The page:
It wasn’t just a Washington phenomenon and it wasn’t just women: more than 600 “sister marches” were planned across the country and around the world, and plenty of men were part of the tableau.

Women and other groups were demonstrating across the nation, as well as countries such as Canada and as far abroad as Myanmar and Australia.

Over 13,000 people indicated they would attend a Women’s March in Toronto on a Facebook event page. A Women’s March in Vancouver, B.C. was expected to attract as many as 6,000 people.

Global’s Marilisa Racco said the mood in Toronto is distinctly anti Trump. She spoke with Dorothy Lloyd, a 90-year-old self professed feminist, who was there with her daughter Gillian and granddaughter Stephanie Sutherland.

When asked what brings her here, the elder Lloyd responds: “everything.”

Dorothy Lloyd, a 90-year-old self professed feminist, is at Toronto’s Women’s March with her daughter Gillian and granddaughter Stephanie Sutherland.

Marilisa Racco / Global News

In Sydney, thousands of Australians marched in solidarity in the city’s central Hyde Park. One organizer said hatred, bigotry and racism are not only America’s problems.

And in Frankfurt, Germany, marchers called on people to “hear our voice.”

WATCH BELOW: Women marched the streets of Frankfurt Saturday in solidarity with the Women’s March on Washington against Donald Trump

The U.S. president had a view of the protests from the window of his limousine.

It passed several protesters as it travelled to the White House. Cars honked at the limo as it passed.

U.S. President-elect Donald Trump arrives to speak during a USA Thank You Tour event at Giant Center in Hershey, Pennsylvania, U.S., December 15, 2016.

REUTERS/Lucas Jackson

In Chicago, police said the march had to be changed into a rally due to the amount of people that showed up.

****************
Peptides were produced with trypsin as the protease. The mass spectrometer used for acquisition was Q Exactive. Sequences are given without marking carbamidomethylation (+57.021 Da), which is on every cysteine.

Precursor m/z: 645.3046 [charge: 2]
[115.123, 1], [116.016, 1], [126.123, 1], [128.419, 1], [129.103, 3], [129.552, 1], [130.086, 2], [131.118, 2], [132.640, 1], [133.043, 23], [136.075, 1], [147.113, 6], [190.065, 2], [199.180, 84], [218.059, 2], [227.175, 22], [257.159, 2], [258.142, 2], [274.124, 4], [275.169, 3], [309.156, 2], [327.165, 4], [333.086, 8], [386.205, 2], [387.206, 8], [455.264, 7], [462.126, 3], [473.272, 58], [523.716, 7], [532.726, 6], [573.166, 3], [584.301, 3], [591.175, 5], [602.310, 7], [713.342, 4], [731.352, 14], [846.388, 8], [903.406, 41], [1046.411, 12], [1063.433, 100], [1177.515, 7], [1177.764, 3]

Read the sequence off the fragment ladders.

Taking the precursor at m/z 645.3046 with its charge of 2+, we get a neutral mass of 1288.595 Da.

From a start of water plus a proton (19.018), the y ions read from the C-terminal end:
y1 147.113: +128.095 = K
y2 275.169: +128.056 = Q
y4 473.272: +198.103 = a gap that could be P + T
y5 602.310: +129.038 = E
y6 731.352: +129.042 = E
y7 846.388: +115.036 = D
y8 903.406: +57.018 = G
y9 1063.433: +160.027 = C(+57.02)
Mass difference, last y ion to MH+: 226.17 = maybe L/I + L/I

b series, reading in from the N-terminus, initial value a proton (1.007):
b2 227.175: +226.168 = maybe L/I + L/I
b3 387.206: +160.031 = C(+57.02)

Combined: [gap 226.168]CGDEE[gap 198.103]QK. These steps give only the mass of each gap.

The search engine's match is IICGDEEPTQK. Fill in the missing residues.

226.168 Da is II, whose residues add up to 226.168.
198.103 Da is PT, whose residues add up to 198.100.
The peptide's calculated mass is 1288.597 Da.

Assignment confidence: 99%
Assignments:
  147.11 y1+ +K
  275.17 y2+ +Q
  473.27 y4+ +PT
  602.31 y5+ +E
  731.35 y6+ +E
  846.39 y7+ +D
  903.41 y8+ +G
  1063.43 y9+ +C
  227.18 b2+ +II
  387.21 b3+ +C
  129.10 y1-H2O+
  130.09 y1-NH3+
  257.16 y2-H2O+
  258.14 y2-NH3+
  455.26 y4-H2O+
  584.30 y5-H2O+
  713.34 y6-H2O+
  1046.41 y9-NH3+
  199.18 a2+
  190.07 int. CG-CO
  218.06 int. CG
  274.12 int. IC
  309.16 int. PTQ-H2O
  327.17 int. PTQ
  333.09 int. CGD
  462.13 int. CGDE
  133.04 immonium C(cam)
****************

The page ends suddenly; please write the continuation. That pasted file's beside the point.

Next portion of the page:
Ugly Betty actress America Ferrera was one of a series of celebrities set to speak at the Saturday rally in Washington.

“Marchers, make no mistake: we are every single one of us under attack,” she said.

“Our safety and freedoms are on the chopping block and we are the only ones who can protect one another.”

Ferrera called on marchers to stand and “fight together for the next four years,” or else risk losing together.

“If we fall into the trap of separating ourselves by our causes and our beliefs, then we will weaken our fight and we will lose.”

Feminist icon Gloria Steinem followed. She took a dig at the numbers attending the march and made a dig at the ones that the inauguration attracted.

“Just this march in Washington today required 1,000 more buses than the entire inauguration,” Steinem said.

WATCH BELOW: During the Women’s March on Washington, journalist and activist Gloria Steinem spoke about the messages of hope and love political leaders and activists, such as Martin Luther King Jr., Michelle Obama and Hillary Clinton, have spread and the importance of sticking together as a nation. Steinem also said Donald Trump and his “Twitter finger must not become a trigger finger.”